The art of translating Arabic literature into English was in the spotlight in London last week when the Egyptian scholar Farouk Mustafa was awarded the Saif Ghobash-Banipal Prize for Arabic Literary Translation. He won the prize for his rendering of Egyptian writer Khairy Shalaby’s novel “Wikalat Atiya”, which earned Shalaby the Naguib Mahfouz Medal for Literature in 2003. Mustafa’s highly accomplished translation, produced under his pen name of Farouk Abdel Wahab, is published by the American University in Cairo (AUC) Press under the title “The Lodging House”.
The prize was awarded on Thursday evening at a ceremony held in the Purcell Room, at the South Bank Centre. During the prizegiving ceremony a total of seven prestigious translation prizes administered by the Society of Authors were presented by Sir Peter Stothard, editor of the Times Literary Supplement. They included the Scott Moncrieff prize for translation from French, the Premio Valle-Inclan for translation from Spanish and the Schlegel-Tieck prize for translation from German. The ceremony was preceded by readings by the translators from their prize-winning translations and by the 2007 Sebald Lecture on the Art of Literary Translation, which was delivered by Marina Warner. The lecture was entitled ‘Stranger Magic: True Stories and Translated Selves’.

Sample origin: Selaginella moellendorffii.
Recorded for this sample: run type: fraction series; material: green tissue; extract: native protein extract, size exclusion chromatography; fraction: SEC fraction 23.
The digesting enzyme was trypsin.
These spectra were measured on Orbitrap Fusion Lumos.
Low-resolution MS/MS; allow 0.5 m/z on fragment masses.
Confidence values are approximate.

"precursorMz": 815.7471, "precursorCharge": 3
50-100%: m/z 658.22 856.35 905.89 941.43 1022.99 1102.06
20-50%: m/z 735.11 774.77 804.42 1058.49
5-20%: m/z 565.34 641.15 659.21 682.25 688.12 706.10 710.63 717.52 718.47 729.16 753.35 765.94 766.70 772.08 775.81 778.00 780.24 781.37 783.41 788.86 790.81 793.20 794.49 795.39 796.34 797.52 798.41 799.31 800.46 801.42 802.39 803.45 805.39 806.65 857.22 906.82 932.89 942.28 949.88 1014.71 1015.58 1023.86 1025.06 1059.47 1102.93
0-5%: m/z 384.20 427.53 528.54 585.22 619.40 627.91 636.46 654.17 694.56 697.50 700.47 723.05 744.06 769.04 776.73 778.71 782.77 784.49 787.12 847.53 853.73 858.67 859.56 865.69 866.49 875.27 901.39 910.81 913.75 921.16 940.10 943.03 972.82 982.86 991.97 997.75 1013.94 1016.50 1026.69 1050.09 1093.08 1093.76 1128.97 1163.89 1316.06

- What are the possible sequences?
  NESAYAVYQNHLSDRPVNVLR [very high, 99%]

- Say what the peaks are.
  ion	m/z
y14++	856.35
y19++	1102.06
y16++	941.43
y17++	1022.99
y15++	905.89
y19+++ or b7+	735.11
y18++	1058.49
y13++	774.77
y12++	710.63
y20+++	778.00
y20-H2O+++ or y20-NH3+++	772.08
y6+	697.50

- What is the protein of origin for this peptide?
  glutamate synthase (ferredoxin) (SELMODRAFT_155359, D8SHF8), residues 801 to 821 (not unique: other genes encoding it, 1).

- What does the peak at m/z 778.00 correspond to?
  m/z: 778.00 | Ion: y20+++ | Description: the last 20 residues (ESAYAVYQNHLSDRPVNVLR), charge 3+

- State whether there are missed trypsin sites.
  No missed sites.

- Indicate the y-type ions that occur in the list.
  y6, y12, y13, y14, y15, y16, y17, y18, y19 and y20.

Shalaby’s novel tells of the descent into the underworld of a trainee teacher and aspiring author after he is kicked out of a teachers’ training college during the Nasser era for beating up a teacher. The teacher had driven the young man beyond endurance by constantly persecuting him for being one of those “sons of detestable peasants…more like barefoot riffraff than anything else” for whom the coming to power of Nasser had brought new educational opportunities. The novel takes its title from a notorious old Damanhour caravanserai, where the poor and disreputable end up living. The narrator is drawn into the world of the place’s inhabitants and encounters a series of extraordinary characters. He comes to know from the inside the tragedies and turmoil of their lives, and the strategies they adopt in order to survive.
The Iraqi poet Saadi Youssef, chair of judges from the Banipal Trust, said: “Khairy Shalaby’s ‘The Lodging House’ is an outspoken message, in defense of the forgotten, the downtrodden and the poorest of the poor. Before Khairy Shalaby nobody dared to give such a statement.” Another judge, the journalist Maya Jaggi, said Shalaby’s novel is “a wise, anarchic, ribald, compassionate compendium of life at its most precarious and most ebullient.”
Mustafa’s translation brings Shalaby’s prose vividly to life in a text that is charged with vitality, tragedy, tenderness, humor and bawdiness. A glossary of terms explains words such as “sabaris” – cigarette butts collected from the streets, the tobacco from which is used by the poor to roll cigarettes.